“I serve as the community relations director for Crisis Ministries; and for a nonprofit, that could mean many things, including taking out the trash! I communicate a lot with our volunteers and donors through the e-newsletter, which is sent out once a month and anyone can register for through our website. Five meals a day are prepared by volunteers, so we’re constantly counting on a constant flow of volunteers to come in and help us with that regularly.
“Probably the most difficult part about communicating to our volunteers and donors is walking the line of conveying that there is a sense of urgency for our clients, but also showing that we are successful in our mission. It’s hard to communicate that you’re a success, which makes people comfortable in contributing to something established and worthwhile, but that you also need help.
“We also try to convey the message to people that not all the shelter’s homeless are chronically homeless. Well over half of our clients are employed and are in and out of the shelter in a short period of time. There are many people who would never be identified as homeless by individuals they interact with outside of the shelter.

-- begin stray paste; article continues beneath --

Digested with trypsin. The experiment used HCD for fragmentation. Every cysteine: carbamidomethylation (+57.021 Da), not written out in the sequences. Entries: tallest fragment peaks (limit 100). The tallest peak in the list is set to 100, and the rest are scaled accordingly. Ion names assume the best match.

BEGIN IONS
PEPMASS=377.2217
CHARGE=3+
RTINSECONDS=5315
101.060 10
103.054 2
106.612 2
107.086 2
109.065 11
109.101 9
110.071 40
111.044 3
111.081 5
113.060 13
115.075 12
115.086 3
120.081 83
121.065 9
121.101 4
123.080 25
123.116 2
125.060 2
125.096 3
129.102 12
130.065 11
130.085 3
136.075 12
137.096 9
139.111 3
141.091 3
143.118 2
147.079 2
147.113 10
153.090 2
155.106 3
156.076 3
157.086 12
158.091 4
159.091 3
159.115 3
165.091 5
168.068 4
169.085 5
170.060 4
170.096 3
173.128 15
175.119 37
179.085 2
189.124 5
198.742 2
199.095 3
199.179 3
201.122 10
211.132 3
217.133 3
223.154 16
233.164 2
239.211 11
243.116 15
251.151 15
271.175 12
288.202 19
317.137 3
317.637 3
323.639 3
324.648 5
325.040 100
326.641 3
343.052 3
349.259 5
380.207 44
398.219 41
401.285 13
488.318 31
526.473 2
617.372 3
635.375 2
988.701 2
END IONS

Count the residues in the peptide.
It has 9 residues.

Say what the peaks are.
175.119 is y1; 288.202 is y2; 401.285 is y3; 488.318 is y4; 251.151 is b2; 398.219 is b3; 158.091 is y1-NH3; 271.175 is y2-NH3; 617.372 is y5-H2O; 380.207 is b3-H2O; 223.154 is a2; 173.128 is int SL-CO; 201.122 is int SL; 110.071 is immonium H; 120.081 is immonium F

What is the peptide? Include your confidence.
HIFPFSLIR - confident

“We all have a congenial relationship with our clients. When I find out someone’s enrolled in literacy classes or someone’s got a job or someone’s moving out, I definitely let them know that I’m proud of them and that we’re all behind them.
“What I love is the camaraderie that comes with working for a nonprofit; there’s something there that’s unique to organizations like ours. Everyone’s there with a goal in mind and are willing to jump right in. There’s really no red tape. If you see something that needs to be done, no one’s really gonna stop you from just jumping in there and doing it.
“There’s not really an average day. We have a major fund-raiser every year and now that’s what I’m spending almost all my time on. This year’s event is on April 27 at Lowndes Grove Plantation. It’s called ‘food*shelter*hope’ and will feature live music, awesome food, and silent and live auctions, so we’re hoping to raise over $50,000. My efforts at the moment are focused on making this happen and just getting the word out.” —as told to Kelly Smith